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Gesundheit10 Januar, 2022

How education helps develop nurse leaders, even in a low-resource setting

Nach:Sarah Handzel, BSN, RN
It’s well known that nurses are the largest part of the healthcare workforce, delivering more than 90% of care in a variety of roles. It’s critically important to provide educational opportunities for nurses to become leaders in their respective fields of practice. However, developing leadership skills can be difficult in settings where resources are few and far between.

A recent article published in Nurse Educator explores a highly targeted effort to promote nursing leadership in Haiti through graduate nursing education. This effort was the result of collaboration between nursing faculty from the United States and nursing faculty members in Haiti.

Adapting curriculum to meet the needs of Haitian nurses

Three cohorts of nursing faculty from Haiti enrolled and completed a hybrid graduate degree program in nursing leadership and education. Instruction was based on the “train the trainer” model and included four distinct leadership courses as part of an accelerated nursing curriculum. US faculty members taught in Haiti for part of the semester, and students learned using online resources for the rest of the time. The courses were adapted from US-based curriculum and were approved by the State University of Haiti.

Data about the courses’ effectiveness was collected over three academic years. Qualitative data was collected using informational interviews with students, classroom and clinical observation, and post-observation debriefing interviews.

Effort results in more nurse leaders

As a result of the program, the State University of Haiti established an Office for Nursing Education in 2018, the first time in the institution’s history. Also, a total of 37 nursing faculty members received a master’s degree in nursing education and leadership.

Each participant shared that teaching strategies, course content, utilization of research, and leadership education helped them become higher performers in their workplace. Many participants also reported being more vocal, more initiative, more assertive, and having more self-efficacy. These patterns were observed over all three years of research.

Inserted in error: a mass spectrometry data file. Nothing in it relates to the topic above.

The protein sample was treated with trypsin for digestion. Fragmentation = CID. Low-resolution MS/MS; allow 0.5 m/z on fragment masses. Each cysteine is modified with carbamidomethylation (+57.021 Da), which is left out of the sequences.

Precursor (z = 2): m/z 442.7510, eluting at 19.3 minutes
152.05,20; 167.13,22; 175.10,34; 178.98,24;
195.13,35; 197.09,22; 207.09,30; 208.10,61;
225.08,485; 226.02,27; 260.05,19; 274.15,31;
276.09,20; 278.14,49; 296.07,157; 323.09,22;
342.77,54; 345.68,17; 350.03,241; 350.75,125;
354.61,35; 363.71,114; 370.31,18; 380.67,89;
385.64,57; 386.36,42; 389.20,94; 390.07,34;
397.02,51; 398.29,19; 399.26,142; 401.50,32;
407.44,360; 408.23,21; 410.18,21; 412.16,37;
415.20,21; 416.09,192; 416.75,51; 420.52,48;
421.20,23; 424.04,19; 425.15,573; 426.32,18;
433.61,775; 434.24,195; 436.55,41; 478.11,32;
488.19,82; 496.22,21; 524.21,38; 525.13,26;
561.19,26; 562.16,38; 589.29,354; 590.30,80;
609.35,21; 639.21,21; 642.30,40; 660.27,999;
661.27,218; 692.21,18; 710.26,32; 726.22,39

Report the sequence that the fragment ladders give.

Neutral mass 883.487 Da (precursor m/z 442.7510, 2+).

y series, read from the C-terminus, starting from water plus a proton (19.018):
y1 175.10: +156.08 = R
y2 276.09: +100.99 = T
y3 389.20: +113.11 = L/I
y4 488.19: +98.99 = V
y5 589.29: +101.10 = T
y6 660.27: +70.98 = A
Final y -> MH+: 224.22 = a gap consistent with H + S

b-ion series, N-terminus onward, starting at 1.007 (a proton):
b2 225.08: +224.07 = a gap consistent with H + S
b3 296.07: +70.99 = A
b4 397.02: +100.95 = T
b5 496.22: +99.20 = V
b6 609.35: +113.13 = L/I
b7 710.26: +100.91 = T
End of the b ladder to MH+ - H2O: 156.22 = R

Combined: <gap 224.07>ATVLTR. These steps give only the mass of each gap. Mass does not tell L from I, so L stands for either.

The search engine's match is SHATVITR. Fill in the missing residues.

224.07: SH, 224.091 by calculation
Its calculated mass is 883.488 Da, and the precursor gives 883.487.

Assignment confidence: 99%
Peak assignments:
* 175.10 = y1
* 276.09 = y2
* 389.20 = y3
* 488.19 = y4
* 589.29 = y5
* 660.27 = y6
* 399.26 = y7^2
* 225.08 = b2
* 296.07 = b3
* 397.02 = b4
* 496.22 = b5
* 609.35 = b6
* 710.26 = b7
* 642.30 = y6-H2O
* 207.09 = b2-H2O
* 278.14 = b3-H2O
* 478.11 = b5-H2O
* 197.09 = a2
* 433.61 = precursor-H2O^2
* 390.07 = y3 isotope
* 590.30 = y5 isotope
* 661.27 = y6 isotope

The most common areas of practice where nurses demonstrated leadership were:

  • Curriculum enhancements
  • Initiating infrastructure improvements for their schools, clinics, and communities
  • Long-term planning
  • Open communication
  • Regular staff meetings

The higher education system also experienced systemic change as a result of this effort. The State University of Haiti awarded its first ever Master of Science in nursing (MSN) degree to the graduates of the program. Also, a graduate of the first cohort of students was hired as the first director of the Office for Nursing Education.

These findings suggest certain trends that can lead to the creation and implementation of a better nurse leadership education process in nations with limited resources. The authors of the article believe that the findings reinforce that education is a key strategy for elevating professional standing and stature of nurses around the world.

Read the full article in Nurse Educator.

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Sarah Handzel, BSN, RN
Freelance Health and Medical Content Writer, Wolters Kluwer Health
Sarah has over nine years’ experience in various clinical areas, including surgery, endocrinology, family practice, and pharmaceuticals. She began writing professionally in 2016 as a way to use her medical knowledge beyond the bedside to help educate and inform healthcare consumers and providers.
  1. Nurse Educator: 11/12 2021 - Volume 46 - Issue 6 - p E184-E188
    doi: 10.1097/NNE.0000000000001021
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